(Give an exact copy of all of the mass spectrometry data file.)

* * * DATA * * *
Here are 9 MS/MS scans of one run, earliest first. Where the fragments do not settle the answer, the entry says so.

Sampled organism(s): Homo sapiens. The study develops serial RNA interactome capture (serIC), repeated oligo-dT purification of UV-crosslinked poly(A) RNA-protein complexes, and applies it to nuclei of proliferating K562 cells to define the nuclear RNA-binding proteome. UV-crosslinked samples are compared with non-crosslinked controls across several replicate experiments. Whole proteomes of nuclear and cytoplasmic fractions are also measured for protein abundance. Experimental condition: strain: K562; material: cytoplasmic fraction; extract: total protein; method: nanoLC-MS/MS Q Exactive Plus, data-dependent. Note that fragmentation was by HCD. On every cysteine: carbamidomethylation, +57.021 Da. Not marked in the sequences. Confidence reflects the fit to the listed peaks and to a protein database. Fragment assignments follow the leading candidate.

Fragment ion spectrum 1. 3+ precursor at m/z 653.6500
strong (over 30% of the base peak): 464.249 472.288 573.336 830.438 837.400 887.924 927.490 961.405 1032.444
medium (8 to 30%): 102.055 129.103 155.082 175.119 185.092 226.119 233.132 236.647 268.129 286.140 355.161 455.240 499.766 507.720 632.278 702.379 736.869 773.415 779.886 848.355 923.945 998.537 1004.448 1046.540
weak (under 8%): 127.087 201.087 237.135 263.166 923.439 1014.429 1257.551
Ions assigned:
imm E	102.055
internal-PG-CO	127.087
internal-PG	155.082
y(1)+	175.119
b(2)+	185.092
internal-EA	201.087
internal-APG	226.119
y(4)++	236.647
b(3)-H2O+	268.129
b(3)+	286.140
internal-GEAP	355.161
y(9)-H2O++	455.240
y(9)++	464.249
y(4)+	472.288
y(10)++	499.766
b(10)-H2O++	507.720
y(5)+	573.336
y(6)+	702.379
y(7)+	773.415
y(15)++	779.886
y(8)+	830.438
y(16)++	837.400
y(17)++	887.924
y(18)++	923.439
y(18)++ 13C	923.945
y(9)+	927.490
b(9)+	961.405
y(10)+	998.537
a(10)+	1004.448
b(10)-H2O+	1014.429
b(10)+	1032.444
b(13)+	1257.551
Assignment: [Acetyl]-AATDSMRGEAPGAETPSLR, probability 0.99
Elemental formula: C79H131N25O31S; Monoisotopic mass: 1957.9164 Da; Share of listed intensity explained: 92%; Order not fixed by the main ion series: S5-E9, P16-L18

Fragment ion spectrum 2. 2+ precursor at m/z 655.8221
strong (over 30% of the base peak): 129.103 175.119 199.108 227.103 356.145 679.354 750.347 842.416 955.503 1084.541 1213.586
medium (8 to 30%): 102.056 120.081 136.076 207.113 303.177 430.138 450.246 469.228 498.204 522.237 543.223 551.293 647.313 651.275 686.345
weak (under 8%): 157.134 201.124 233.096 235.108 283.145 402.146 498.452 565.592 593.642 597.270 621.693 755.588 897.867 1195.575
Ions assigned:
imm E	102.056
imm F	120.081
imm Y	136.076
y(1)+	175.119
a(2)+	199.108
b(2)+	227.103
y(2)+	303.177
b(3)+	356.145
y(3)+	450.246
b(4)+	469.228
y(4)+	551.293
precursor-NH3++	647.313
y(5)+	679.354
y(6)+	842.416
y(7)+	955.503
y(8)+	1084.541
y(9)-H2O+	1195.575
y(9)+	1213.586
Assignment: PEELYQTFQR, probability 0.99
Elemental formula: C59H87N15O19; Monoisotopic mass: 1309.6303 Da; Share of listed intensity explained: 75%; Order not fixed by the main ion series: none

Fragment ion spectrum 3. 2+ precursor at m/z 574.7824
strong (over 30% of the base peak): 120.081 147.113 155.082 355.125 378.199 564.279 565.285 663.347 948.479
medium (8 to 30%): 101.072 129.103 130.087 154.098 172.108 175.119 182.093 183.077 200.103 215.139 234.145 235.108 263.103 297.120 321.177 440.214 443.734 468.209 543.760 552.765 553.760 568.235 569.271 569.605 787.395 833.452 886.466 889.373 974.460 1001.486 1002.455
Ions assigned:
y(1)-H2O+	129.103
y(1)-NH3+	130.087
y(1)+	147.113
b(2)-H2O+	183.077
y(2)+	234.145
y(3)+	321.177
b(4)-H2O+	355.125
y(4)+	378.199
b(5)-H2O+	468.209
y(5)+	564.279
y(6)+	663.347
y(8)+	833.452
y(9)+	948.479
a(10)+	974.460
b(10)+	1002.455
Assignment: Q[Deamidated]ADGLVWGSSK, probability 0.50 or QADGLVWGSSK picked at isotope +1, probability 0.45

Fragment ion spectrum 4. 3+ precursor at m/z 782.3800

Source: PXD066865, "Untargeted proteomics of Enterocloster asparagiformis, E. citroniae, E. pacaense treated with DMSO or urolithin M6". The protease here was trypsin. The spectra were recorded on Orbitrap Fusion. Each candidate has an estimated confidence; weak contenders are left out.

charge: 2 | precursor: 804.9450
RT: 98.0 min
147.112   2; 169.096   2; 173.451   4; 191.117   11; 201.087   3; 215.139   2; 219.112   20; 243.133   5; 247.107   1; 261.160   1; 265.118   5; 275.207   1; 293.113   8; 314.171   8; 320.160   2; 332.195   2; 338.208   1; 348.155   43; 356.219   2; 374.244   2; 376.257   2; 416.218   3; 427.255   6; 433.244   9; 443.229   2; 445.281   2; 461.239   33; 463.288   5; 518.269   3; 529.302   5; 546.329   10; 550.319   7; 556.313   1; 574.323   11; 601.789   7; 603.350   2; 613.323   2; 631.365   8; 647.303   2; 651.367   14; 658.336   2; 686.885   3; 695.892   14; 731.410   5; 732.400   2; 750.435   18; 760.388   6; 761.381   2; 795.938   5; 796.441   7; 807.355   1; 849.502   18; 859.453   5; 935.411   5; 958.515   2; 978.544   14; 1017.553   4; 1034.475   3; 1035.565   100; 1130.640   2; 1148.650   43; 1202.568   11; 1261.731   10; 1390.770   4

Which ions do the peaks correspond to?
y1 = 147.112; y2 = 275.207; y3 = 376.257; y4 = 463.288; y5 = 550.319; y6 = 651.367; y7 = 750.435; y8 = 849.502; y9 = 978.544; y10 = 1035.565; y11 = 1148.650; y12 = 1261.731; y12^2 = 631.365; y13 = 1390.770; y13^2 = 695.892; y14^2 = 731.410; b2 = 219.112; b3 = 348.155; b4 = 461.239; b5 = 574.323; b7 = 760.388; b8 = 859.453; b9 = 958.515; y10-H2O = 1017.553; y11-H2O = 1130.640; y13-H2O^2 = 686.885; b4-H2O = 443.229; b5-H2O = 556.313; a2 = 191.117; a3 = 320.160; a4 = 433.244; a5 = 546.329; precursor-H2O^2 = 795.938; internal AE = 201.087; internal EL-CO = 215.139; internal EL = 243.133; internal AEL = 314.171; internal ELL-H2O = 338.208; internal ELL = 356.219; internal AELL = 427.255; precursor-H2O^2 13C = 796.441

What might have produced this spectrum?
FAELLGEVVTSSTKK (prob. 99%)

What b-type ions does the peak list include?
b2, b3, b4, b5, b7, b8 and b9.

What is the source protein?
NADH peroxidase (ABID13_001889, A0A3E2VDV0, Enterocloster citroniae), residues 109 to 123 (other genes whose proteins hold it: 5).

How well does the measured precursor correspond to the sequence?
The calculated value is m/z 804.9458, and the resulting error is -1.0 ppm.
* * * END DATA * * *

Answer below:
Here are 9 MS/MS scans of one run, earliest first. Where the fragments do not settle the answer, the entry says so.

Sampled organism(s): Homo sapiens. The study develops serial RNA interactome capture (serIC), repeated oligo-dT purification of UV-crosslinked poly(A) RNA-protein complexes, and applies it to nuclei of proliferating K562 cells to define the nuclear RNA-binding proteome. UV-crosslinked samples are compared with non-crosslinked controls across several replicate experiments. Whole proteomes of nuclear and cytoplasmic fractions are also measured for protein abundance. Experimental condition: strain: K562; material: cytoplasmic fraction; extract: total protein; method: nanoLC-MS/MS Q Exactive Plus, data-dependent. Note that fragmentation was by HCD. On every cysteine: carbamidomethylation, +57.021 Da. Not marked in the sequences. Confidence reflects the fit to the listed peaks and to a protein database. Fragment assignments follow the leading candidate.

Fragment ion spectrum 1. 3+ precursor at m/z 653.6500
strong (over 30% of the base peak): 464.249 472.288 573.336 830.438 837.400 887.924 927.490 961.405 1032.444
medium (8 to 30%): 102.055 129.103 155.082 175.119 185.092 226.119 233.132 236.647 268.129 286.140 355.161 455.240 499.766 507.720 632.278 702.379 736.869 773.415 779.886 848.355 923.945 998.537 1004.448 1046.540
weak (under 8%): 127.087 201.087 237.135 263.166 923.439 1014.429 1257.551
Ions assigned:
imm E	102.055
internal-PG-CO	127.087
internal-PG	155.082
y(1)+	175.119
b(2)+	185.092
internal-EA	201.087
internal-APG	226.119
y(4)++	236.647
b(3)-H2O+	268.129
b(3)+	286.140
internal-GEAP	355.161
y(9)-H2O++	455.240
y(9)++	464.249
y(4)+	472.288
y(10)++	499.766
b(10)-H2O++	507.720
y(5)+	573.336
y(6)+	702.379
y(7)+	773.415
y(15)++	779.886
y(8)+	830.438
y(16)++	837.400
y(17)++	887.924
y(18)++	923.439
y(18)++ 13C	923.945
y(9)+	927.490
b(9)+	961.405
y(10)+	998.537
a(10)+	1004.448
b(10)-H2O+	1014.429
b(10)+	1032.444
b(13)+	1257.551
Assignment: [Acetyl]-AATDSMRGEAPGAETPSLR, probability 0.99
Elemental formula: C79H131N25O31S; Monoisotopic mass: 1957.9164 Da; Share of listed intensity explained: 92%; Order not fixed by the main ion series: S5-E9, P16-L18

Fragment ion spectrum 2. 2+ precursor at m/z 655.8221
strong (over 30% of the base peak): 129.103 175.119 199.108 227.103 356.145 679.354 750.347 842.416 955.503 1084.541 1213.586
medium (8 to 30%): 102.056 120.081 136.076 207.113 303.177 430.138 450.246 469.228 498.204 522.237 543.223 551.293 647.313 651.275 686.345
weak (under 8%): 157.134 201.124 233.096 235.108 283.145 402.146 498.452 565.592 593.642 597.270 621.693 755.588 897.867 1195.575
Ions assigned:
imm E	102.056
imm F	120.081
imm Y	136.076
y(1)+	175.119
a(2)+	199.108
b(2)+	227.103
y(2)+	303.177
b(3)+	356.145
y(3)+	450.246
b(4)+	469.228
y(4)+	551.293
precursor-NH3++	647.313
y(5)+	679.354
y(6)+	842.416
y(7)+	955.503
y(8)+	1084.541
y(9)-H2O+	1195.575
y(9)+	1213.586
Assignment: PEELYQTFQR, probability 0.99
Elemental formula: C59H87N15O19; Monoisotopic mass: 1309.6303 Da; Share of listed intensity explained: 75%; Order not fixed by the main ion series: none

Fragment ion spectrum 3. 2+ precursor at m/z 574.7824
strong (over 30% of the base peak): 120.081 147.113 155.082 355.125 378.199 564.279 565.285 663.347 948.479
medium (8 to 30%): 101.072 129.103 130.087 154.098 172.108 175.119 182.093 183.077 200.103 215.139 234.145 235.108 263.103 297.120 321.177 440.214 443.734 468.209 543.760 552.765 553.760 568.235 569.271 569.605 787.395 833.452 886.466 889.373 974.460 1001.486 1002.455
Ions assigned:
y(1)-H2O+	129.103
y(1)-NH3+	130.087
y(1)+	147.113
b(2)-H2O+	183.077
y(2)+	234.145
y(3)+	321.177
b(4)-H2O+	355.125
y(4)+	378.199
b(5)-H2O+	468.209
y(5)+	564.279
y(6)+	663.347
y(8)+	833.452
y(9)+	948.479
a(10)+	974.460
b(10)+	1002.455
Assignment: Q[Deamidated]ADGLVWGSSK, probability 0.50 or QADGLVWGSSK picked at isotope +1, probability 0.45

Fragment ion spectrum 4. 3+ precursor at m/z 782.3800

Source: PXD066865, "Untargeted proteomics of Enterocloster asparagiformis, E. citroniae, E. pacaense treated with DMSO or urolithin M6". The protease here was trypsin. The spectra were recorded on Orbitrap Fusion. Each candidate has an estimated confidence; weak contenders are left out.

charge: 2 | precursor: 804.9450
RT: 98.0 min
147.112   2; 169.096   2; 173.451   4; 191.117   11; 201.087   3; 215.139   2; 219.112   20; 243.133   5; 247.107   1; 261.160   1; 265.118   5; 275.207   1; 293.113   8; 314.171   8; 320.160   2; 332.195   2; 338.208   1; 348.155   43; 356.219   2; 374.244   2; 376.257   2; 416.218   3; 427.255   6; 433.244   9; 443.229   2; 445.281   2; 461.239   33; 463.288   5; 518.269   3; 529.302   5; 546.329   10; 550.319   7; 556.313   1; 574.323   11; 601.789   7; 603.350   2; 613.323   2; 631.365   8; 647.303   2; 651.367   14; 658.336   2; 686.885   3; 695.892   14; 731.410   5; 732.400   2; 750.435   18; 760.388   6; 761.381   2; 795.938   5; 796.441   7; 807.355   1; 849.502   18; 859.453   5; 935.411   5; 958.515   2; 978.544   14; 1017.553   4; 1034.475   3; 1035.565   100; 1130.640   2; 1148.650   43; 1202.568   11; 1261.731   10; 1390.770   4

Which ions do the peaks correspond to?
y1 = 147.112; y2 = 275.207; y3 = 376.257; y4 = 463.288; y5 = 550.319; y6 = 651.367; y7 = 750.435; y8 = 849.502; y9 = 978.544; y10 = 1035.565; y11 = 1148.650; y12 = 1261.731; y12^2 = 631.365; y13 = 1390.770; y13^2 = 695.892; y14^2 = 731.410; b2 = 219.112; b3 = 348.155; b4 = 461.239; b5 = 574.323; b7 = 760.388; b8 = 859.453; b9 = 958.515; y10-H2O = 1017.553; y11-H2O = 1130.640; y13-H2O^2 = 686.885; b4-H2O = 443.229; b5-H2O = 556.313; a2 = 191.117; a3 = 320.160; a4 = 433.244; a5 = 546.329; precursor-H2O^2 = 795.938; internal AE = 201.087; internal EL-CO = 215.139; internal EL = 243.133; internal AEL = 314.171; internal ELL-H2O = 338.208; internal ELL = 356.219; internal AELL = 427.255; precursor-H2O^2 13C = 796.441

What might have produced this spectrum?
FAELLGEVVTSSTKK (prob. 99%)

What b-type ions does the peak list include?
b2, b3, b4, b5, b7, b8 and b9.

What is the source protein?
NADH peroxidase (ABID13_001889, A0A3E2VDV0, Enterocloster citroniae), residues 109 to 123 (other genes whose proteins hold it: 5).

How well does the measured precursor correspond to the sequence?
The calculated value is m/z 804.9458, and the resulting error is -1.0 ppm.